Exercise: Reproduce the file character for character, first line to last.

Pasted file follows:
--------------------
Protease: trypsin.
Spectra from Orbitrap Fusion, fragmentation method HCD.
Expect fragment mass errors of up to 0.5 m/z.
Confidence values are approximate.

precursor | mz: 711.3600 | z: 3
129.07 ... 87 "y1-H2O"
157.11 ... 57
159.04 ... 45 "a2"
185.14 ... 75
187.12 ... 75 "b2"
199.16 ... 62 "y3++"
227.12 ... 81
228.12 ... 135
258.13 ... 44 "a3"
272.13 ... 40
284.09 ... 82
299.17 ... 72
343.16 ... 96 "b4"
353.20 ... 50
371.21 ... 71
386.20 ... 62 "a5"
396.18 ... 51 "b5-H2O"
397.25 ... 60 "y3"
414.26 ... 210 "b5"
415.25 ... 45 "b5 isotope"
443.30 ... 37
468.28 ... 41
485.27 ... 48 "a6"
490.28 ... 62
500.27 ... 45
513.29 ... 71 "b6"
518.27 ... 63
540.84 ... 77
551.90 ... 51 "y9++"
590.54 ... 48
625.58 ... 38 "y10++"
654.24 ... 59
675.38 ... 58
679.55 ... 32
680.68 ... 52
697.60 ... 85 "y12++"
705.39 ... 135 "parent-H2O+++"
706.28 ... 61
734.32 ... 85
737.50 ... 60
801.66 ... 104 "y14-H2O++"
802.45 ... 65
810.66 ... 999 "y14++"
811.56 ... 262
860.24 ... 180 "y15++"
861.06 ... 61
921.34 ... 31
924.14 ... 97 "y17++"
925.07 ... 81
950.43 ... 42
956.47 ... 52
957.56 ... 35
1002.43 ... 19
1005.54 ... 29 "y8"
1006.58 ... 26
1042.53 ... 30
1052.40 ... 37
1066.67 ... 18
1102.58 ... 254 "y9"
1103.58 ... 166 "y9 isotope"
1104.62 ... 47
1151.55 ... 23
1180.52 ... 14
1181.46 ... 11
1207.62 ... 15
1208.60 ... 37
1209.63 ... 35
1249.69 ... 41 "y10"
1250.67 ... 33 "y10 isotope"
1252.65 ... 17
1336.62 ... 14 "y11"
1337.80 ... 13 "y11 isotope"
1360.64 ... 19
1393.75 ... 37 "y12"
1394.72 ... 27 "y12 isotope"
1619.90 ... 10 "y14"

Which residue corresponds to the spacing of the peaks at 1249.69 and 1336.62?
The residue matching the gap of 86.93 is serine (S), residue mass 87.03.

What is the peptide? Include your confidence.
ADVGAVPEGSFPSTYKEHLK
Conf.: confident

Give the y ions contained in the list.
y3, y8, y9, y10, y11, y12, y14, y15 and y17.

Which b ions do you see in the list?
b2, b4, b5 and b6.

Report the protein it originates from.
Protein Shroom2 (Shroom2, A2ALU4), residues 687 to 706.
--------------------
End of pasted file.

Protease: trypsin.
Spectra from Orbitrap Fusion, fragmentation method HCD.
Expect fragment mass errors of up to 0.5 m/z.
Confidence values are approximate.

precursor | mz: 711.3600 | z: 3
129.07 ... 87 "y1-H2O"
157.11 ... 57
159.04 ... 45 "a2"
185.14 ... 75
187.12 ... 75 "b2"
199.16 ... 62 "y3++"
227.12 ... 81
228.12 ... 135
258.13 ... 44 "a3"
272.13 ... 40
284.09 ... 82
299.17 ... 72
343.16 ... 96 "b4"
353.20 ... 50
371.21 ... 71
386.20 ... 62 "a5"
396.18 ... 51 "b5-H2O"
397.25 ... 60 "y3"
414.26 ... 210 "b5"
415.25 ... 45 "b5 isotope"
443.30 ... 37
468.28 ... 41
485.27 ... 48 "a6"
490.28 ... 62
500.27 ... 45
513.29 ... 71 "b6"
518.27 ... 63
540.84 ... 77
551.90 ... 51 "y9++"
590.54 ... 48
625.58 ... 38 "y10++"
654.24 ... 59
675.38 ... 58
679.55 ... 32
680.68 ... 52
697.60 ... 85 "y12++"
705.39 ... 135 "parent-H2O+++"
706.28 ... 61
734.32 ... 85
737.50 ... 60
801.66 ... 104 "y14-H2O++"
802.45 ... 65
810.66 ... 999 "y14++"
811.56 ... 262
860.24 ... 180 "y15++"
861.06 ... 61
921.34 ... 31
924.14 ... 97 "y17++"
925.07 ... 81
950.43 ... 42
956.47 ... 52
957.56 ... 35
1002.43 ... 19
1005.54 ... 29 "y8"
1006.58 ... 26
1042.53 ... 30
1052.40 ... 37
1066.67 ... 18
1102.58 ... 254 "y9"
1103.58 ... 166 "y9 isotope"
1104.62 ... 47
1151.55 ... 23
1180.52 ... 14
1181.46 ... 11
1207.62 ... 15
1208.60 ... 37
1209.63 ... 35
1249.69 ... 41 "y10"
1250.67 ... 33 "y10 isotope"
1252.65 ... 17
1336.62 ... 14 "y11"
1337.80 ... 13 "y11 isotope"
1360.64 ... 19
1393.75 ... 37 "y12"
1394.72 ... 27 "y12 isotope"
1619.90 ... 10 "y14"

Which residue corresponds to the spacing of the peaks at 1249.69 and 1336.62?
The residue matching the gap of 86.93 is serine (S), residue mass 87.03.

What is the peptide? Include your confidence.
ADVGAVPEGSFPSTYKEHLK
Conf.: confident

Give the y ions contained in the list.
y3, y8, y9, y10, y11, y12, y14, y15 and y17.

Which b ions do you see in the list?
b2, b4, b5 and b6.

Report the protein it originates from.
Protein Shroom2 (Shroom2, A2ALU4), residues 687 to 706.